We all know by now that David Brooks feels most comfortable atop his perch where he can pontificate about what is wrong with the rest of us. But his column titled What Is Your Purpose? really is peak Brooks. In it, he laments the “good old days” when our elders would lead us to discussions about the important questions in life.
Every reflective person sooner or later faces certain questions: What is the purpose of my life? How do I find a moral compass so I can tell right from wrong? What should I do day by day to feel fulfillment and deep joy?
As late as 50 years ago, Americans could consult lofty authority figures to help them answer these questions…
Public discussion was awash in philosophies about how to live well. There was a coherent moral ecology you could either go along with or rebel against.
All of that went away over the past generation or two.
Oh puhleeze! Whenever someone starts pining for the “good old days,” it’s a pretty safe bet that they’re missing what’s going on today. This is why I found Matthew Pratt Guteri’s response at the New Republic to be so interesting.
It was striking to read these words in the midst of our robust, collective dissection of the police killings of Freddie Gray, Michael Brown, Eric Garner, Tamir Rice, and Walter Scott. These deaths have prompted a very public discussion about America as an ideal, a polity, and indeed as a state of life. And that discussion has its own set of core questions—guiding questions that are quite different than those asked by David Brooks. For instance: Can a system be considered just if it disproportionately polices and punishes—and even murders—its poorest and the most marginalized citizens?
There is no absence of public morality. For everyone who reads a newspaper, or who browses the web, or who watches a morning news show, our regular conversations these days are fundamentally about moral questions. And in our conversations we are guided by the extraordinary public writing of Charles Blow, Ta-Nehisi Coates, Jelani Cobb, Brittney Cooper, Jamil Smith, Teju Cole, and many, many others.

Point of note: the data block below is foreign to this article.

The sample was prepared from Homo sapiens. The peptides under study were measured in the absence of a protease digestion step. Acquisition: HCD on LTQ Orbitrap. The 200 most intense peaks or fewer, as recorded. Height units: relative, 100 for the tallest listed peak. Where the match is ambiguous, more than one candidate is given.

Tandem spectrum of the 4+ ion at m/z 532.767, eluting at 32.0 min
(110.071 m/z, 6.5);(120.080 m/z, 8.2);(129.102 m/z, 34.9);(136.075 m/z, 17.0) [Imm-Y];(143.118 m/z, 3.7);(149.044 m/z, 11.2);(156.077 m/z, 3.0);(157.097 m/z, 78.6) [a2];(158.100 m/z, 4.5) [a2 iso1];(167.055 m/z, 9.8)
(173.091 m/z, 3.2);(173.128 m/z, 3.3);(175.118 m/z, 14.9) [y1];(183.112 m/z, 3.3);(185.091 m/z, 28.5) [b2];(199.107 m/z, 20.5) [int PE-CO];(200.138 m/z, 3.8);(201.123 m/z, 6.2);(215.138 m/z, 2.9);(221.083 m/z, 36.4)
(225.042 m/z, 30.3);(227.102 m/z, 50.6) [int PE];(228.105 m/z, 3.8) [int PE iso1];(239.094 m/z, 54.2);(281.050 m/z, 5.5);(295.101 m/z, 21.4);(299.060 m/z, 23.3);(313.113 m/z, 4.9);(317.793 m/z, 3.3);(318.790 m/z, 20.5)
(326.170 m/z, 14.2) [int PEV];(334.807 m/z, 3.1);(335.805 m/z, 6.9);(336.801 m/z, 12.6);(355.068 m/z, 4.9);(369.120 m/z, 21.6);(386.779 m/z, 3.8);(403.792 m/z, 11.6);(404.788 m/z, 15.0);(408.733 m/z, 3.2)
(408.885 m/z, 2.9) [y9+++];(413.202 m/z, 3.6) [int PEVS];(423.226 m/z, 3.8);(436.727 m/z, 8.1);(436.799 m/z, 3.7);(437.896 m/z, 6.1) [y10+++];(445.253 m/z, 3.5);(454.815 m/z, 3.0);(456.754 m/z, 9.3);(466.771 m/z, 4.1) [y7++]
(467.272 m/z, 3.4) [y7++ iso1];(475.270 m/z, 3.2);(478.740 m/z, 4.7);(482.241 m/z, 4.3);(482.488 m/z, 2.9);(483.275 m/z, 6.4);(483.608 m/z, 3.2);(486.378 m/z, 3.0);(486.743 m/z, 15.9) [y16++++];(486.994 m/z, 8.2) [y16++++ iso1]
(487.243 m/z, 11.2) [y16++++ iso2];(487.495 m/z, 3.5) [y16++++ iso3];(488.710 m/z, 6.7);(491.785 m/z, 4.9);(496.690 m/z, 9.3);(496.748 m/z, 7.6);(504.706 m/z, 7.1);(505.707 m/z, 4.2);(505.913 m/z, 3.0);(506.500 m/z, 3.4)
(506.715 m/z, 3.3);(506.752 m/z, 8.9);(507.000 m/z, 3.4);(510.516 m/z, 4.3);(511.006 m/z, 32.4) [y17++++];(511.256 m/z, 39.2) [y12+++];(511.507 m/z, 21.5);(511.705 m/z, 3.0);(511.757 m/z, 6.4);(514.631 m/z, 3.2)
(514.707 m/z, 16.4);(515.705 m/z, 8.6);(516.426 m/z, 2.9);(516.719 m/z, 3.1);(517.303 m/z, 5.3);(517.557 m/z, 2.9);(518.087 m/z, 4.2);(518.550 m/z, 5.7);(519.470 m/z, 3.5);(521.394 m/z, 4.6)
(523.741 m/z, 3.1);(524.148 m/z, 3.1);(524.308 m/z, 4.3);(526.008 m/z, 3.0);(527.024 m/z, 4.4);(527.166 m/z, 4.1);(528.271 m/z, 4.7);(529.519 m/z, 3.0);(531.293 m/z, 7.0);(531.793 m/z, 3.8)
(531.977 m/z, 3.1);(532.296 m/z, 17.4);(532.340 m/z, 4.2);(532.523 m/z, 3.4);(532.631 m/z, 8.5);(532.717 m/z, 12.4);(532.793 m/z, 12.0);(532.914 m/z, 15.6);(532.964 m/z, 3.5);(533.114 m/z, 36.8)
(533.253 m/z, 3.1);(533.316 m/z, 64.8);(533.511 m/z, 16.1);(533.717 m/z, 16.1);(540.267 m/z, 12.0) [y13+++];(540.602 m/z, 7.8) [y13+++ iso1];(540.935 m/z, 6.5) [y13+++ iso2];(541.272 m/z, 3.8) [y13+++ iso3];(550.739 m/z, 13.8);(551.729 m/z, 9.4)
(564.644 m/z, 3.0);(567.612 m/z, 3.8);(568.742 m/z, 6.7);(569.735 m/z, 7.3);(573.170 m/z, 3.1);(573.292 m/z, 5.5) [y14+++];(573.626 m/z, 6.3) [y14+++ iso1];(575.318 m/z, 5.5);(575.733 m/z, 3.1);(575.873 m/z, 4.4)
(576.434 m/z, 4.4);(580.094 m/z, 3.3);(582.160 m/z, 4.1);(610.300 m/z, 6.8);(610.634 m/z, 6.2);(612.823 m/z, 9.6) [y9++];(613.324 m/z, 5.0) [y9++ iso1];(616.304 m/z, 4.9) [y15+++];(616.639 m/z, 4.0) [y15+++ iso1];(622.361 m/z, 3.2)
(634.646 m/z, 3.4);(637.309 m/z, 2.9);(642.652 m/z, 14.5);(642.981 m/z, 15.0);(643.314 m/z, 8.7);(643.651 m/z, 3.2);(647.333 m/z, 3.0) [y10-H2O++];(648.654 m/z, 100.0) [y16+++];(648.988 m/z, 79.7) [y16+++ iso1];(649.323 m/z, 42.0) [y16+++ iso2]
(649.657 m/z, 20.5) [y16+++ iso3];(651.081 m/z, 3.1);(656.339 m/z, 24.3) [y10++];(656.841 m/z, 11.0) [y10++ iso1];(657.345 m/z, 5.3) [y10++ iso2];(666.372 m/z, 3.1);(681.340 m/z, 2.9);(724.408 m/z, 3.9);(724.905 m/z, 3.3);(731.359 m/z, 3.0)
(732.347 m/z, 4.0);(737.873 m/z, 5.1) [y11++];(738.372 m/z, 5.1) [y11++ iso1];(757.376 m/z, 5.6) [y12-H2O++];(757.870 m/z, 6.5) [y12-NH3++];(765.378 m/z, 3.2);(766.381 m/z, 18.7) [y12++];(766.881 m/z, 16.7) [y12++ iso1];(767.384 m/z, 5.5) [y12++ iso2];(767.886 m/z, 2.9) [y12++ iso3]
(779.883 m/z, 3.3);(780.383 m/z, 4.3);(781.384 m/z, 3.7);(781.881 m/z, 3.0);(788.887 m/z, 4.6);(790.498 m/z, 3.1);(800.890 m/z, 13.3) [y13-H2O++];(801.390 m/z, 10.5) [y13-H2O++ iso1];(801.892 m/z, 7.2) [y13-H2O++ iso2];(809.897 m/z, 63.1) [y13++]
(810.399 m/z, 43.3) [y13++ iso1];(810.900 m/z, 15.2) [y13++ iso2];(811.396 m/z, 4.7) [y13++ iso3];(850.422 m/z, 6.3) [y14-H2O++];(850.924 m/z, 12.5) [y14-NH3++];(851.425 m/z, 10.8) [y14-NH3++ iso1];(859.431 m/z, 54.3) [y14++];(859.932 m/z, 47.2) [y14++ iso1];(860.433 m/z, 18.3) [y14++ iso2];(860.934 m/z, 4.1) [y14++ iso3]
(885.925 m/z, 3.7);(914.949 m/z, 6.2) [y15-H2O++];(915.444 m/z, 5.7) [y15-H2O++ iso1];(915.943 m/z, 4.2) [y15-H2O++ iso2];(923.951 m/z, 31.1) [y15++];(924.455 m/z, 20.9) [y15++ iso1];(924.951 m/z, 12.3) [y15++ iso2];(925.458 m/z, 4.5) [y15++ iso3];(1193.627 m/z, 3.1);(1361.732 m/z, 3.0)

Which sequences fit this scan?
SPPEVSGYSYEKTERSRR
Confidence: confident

I found it a bit disappointing that from there, Guteri goes into a discussion about the forums for these discussions (as does Brooks) rather than focus on what seemed obvious to me. Where Brooks fails is in what he includes/excludes as part of a “coherent moral ecology.”
Back in the “good old days” as defined by Brooks, all of the authority figures he points to as guiding our moral discussions were white, and – with one exception – men. It’s interesting to me that the end of those days started about the same time figures like Dr. Martin Luther King, Jr. came on the scene to start a whole new conversation about morality – and a movement to grant civil rights to African Americans. So it’s no wonder that he doesn’t see today’s conversations (and movements) related to #BlackLivesMatter as part of a moral question. The simple truth is that it is not a moral question for him…a white guy.
One has to wonder whether Brooks would see a moral conversation in Franklin Graham’s Facebook post about the issue of black men being shot by police.
Listen up–Blacks, Whites, Latinos, and everybody else. Most police shootings can be avoided. It comes down to respect for authority and obedience. If a police officer tells you to stop, you stop. If a police officer tells you to put your hands in the air, you put your hands in the air. If a police officer tells you to lay down face first with your hands behind your back, you lay down face first with your hands behind your back. It’s as simple as that. Even if you think the police officer is wrong—YOU OBEY. Parents, teach your children to respect and obey those in authority. Mr. President, this is a message our nation needs to hear, and they need to hear it from you. Some of the unnecessary shootings we have seen recently might have been avoided. The Bible says to submit to your leaders and those in authority “because they keep watch over you as those who must give an account.”
And the letter a group of evangelical pastors and leaders sent in response. I can’t quote the whole thing, but this is how it ends.
For the past nine months, many of your fellow Christian clergy have been engaged in sorrowful lament, prayerful protest, spirit-led conversations, and careful scriptural study to discern a Godly response to these inequitable racialized outcomes within America’s justice system. We have wrestled with God like Jacob, begging God to bless us with peace in our streets and justice in our courts.
Rev. Graham, as our brother in Christ and as a leader in the church, we forgive you and we pray that one day you will recognize and understand the enduring legacy of the institution of race in our nation.
Now is the time for you to humbly listen to the cries of lamentation rising nationwide. We do not expect you to be an expert in racial issues, police brutality, or even the many factors that go in to our complicated and unjust criminal system. We do, however, expect you to follow the example of leaders and followers of Jesus throughout the scriptures and modern history. We expect you to seek wise counsel and guidance first from those who bear the weight of the injustice and second from other experts in the field.
Ultimately, we invite you to join us in the ongoing work of the ministry of reconciliation.
That, Mr. Brooks, is what it means to have a moral conversation in America today. It is only your white privilege that keeps you from seeing it as such.